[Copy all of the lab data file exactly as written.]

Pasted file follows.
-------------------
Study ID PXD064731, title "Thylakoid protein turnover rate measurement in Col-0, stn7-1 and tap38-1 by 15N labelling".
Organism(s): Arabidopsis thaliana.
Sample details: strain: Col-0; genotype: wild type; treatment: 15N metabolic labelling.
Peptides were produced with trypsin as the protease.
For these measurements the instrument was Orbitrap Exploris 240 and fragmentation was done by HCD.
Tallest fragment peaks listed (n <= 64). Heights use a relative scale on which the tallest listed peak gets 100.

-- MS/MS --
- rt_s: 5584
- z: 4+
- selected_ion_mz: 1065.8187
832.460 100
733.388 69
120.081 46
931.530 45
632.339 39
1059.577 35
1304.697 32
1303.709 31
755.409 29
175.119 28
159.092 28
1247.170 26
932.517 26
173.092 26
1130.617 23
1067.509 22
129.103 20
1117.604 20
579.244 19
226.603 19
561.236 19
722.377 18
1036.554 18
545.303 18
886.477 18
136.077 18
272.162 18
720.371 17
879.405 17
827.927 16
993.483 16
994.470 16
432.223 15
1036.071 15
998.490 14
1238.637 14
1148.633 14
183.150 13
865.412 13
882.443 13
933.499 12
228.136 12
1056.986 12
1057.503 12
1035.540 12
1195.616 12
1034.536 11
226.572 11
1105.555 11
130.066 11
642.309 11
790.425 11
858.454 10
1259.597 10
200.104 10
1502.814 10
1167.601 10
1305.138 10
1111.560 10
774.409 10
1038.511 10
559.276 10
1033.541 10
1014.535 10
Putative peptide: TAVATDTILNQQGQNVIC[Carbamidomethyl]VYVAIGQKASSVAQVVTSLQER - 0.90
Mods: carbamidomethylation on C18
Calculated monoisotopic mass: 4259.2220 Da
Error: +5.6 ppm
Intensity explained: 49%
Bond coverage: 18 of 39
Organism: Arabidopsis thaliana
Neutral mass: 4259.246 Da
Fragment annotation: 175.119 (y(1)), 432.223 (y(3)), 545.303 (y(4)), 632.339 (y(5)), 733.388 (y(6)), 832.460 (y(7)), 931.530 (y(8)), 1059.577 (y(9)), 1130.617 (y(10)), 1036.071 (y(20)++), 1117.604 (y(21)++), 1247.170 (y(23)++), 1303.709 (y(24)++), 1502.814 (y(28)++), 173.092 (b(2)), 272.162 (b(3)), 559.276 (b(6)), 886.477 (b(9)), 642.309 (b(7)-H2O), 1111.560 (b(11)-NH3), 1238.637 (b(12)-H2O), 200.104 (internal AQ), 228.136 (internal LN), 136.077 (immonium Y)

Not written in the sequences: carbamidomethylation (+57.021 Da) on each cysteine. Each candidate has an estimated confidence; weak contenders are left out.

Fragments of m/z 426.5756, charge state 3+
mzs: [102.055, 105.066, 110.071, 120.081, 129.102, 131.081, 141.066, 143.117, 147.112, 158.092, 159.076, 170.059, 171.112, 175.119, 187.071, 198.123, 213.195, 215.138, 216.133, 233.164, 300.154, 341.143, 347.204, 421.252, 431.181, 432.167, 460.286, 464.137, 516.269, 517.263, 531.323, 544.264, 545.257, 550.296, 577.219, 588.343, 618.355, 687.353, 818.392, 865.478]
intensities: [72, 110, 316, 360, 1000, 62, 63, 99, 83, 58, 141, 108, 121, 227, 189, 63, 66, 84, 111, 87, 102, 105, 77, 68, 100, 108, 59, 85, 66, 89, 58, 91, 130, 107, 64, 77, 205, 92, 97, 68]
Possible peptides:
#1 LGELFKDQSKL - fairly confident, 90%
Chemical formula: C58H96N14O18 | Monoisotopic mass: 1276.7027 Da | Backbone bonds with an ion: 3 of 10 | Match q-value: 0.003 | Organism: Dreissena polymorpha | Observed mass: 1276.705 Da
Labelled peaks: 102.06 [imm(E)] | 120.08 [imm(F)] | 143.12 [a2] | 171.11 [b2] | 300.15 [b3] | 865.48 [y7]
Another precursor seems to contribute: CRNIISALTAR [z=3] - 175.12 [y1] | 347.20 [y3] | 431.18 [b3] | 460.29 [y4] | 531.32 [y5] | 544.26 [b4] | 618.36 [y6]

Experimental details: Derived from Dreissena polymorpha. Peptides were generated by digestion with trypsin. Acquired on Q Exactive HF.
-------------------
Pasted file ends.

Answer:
Study ID PXD064731, title "Thylakoid protein turnover rate measurement in Col-0, stn7-1 and tap38-1 by 15N labelling".
Organism(s): Arabidopsis thaliana.
Sample details: strain: Col-0; genotype: wild type; treatment: 15N metabolic labelling.
Peptides were produced with trypsin as the protease.
For these measurements the instrument was Orbitrap Exploris 240 and fragmentation was done by HCD.
Tallest fragment peaks listed (n <= 64). Heights use a relative scale on which the tallest listed peak gets 100.

-- MS/MS --
- rt_s: 5584
- z: 4+
- selected_ion_mz: 1065.8187
832.460 100
733.388 69
120.081 46
931.530 45
632.339 39
1059.577 35
1304.697 32
1303.709 31
755.409 29
175.119 28
159.092 28
1247.170 26
932.517 26
173.092 26
1130.617 23
1067.509 22
129.103 20
1117.604 20
579.244 19
226.603 19
561.236 19
722.377 18
1036.554 18
545.303 18
886.477 18
136.077 18
272.162 18
720.371 17
879.405 17
827.927 16
993.483 16
994.470 16
432.223 15
1036.071 15
998.490 14
1238.637 14
1148.633 14
183.150 13
865.412 13
882.443 13
933.499 12
228.136 12
1056.986 12
1057.503 12
1035.540 12
1195.616 12
1034.536 11
226.572 11
1105.555 11
130.066 11
642.309 11
790.425 11
858.454 10
1259.597 10
200.104 10
1502.814 10
1167.601 10
1305.138 10
1111.560 10
774.409 10
1038.511 10
559.276 10
1033.541 10
1014.535 10
Putative peptide: TAVATDTILNQQGQNVIC[Carbamidomethyl]VYVAIGQKASSVAQVVTSLQER - 0.90
Mods: carbamidomethylation on C18
Calculated monoisotopic mass: 4259.2220 Da
Error: +5.6 ppm
Intensity explained: 49%
Bond coverage: 18 of 39
Organism: Arabidopsis thaliana
Neutral mass: 4259.246 Da
Fragment annotation: 175.119 (y(1)), 432.223 (y(3)), 545.303 (y(4)), 632.339 (y(5)), 733.388 (y(6)), 832.460 (y(7)), 931.530 (y(8)), 1059.577 (y(9)), 1130.617 (y(10)), 1036.071 (y(20)++), 1117.604 (y(21)++), 1247.170 (y(23)++), 1303.709 (y(24)++), 1502.814 (y(28)++), 173.092 (b(2)), 272.162 (b(3)), 559.276 (b(6)), 886.477 (b(9)), 642.309 (b(7)-H2O), 1111.560 (b(11)-NH3), 1238.637 (b(12)-H2O), 200.104 (internal AQ), 228.136 (internal LN), 136.077 (immonium Y)

Not written in the sequences: carbamidomethylation (+57.021 Da) on each cysteine. Each candidate has an estimated confidence; weak contenders are left out.

Fragments of m/z 426.5756, charge state 3+
mzs: [102.055, 105.066, 110.071, 120.081, 129.102, 131.081, 141.066, 143.117, 147.112, 158.092, 159.076, 170.059, 171.112, 175.119, 187.071, 198.123, 213.195, 215.138, 216.133, 233.164, 300.154, 341.143, 347.204, 421.252, 431.181, 432.167, 460.286, 464.137, 516.269, 517.263, 531.323, 544.264, 545.257, 550.296, 577.219, 588.343, 618.355, 687.353, 818.392, 865.478]
intensities: [72, 110, 316, 360, 1000, 62, 63, 99, 83, 58, 141, 108, 121, 227, 189, 63, 66, 84, 111, 87, 102, 105, 77, 68, 100, 108, 59, 85, 66, 89, 58, 91, 130, 107, 64, 77, 205, 92, 97, 68]
Possible peptides:
#1 LGELFKDQSKL - fairly confident, 90%
Chemical formula: C58H96N14O18 | Monoisotopic mass: 1276.7027 Da | Backbone bonds with an ion: 3 of 10 | Match q-value: 0.003 | Organism: Dreissena polymorpha | Observed mass: 1276.705 Da
Labelled peaks: 102.06 [imm(E)] | 120.08 [imm(F)] | 143.12 [a2] | 171.11 [b2] | 300.15 [b3] | 865.48 [y7]
Another precursor seems to contribute: CRNIISALTAR [z=3] - 175.12 [y1] | 347.20 [y3] | 431.18 [b3] | 460.29 [y4] | 531.32 [y5] | 544.26 [b4] | 618.36 [y6]

Experimental details: Derived from Dreissena polymorpha. Peptides were generated by digestion with trypsin. Acquired on Q Exactive HF.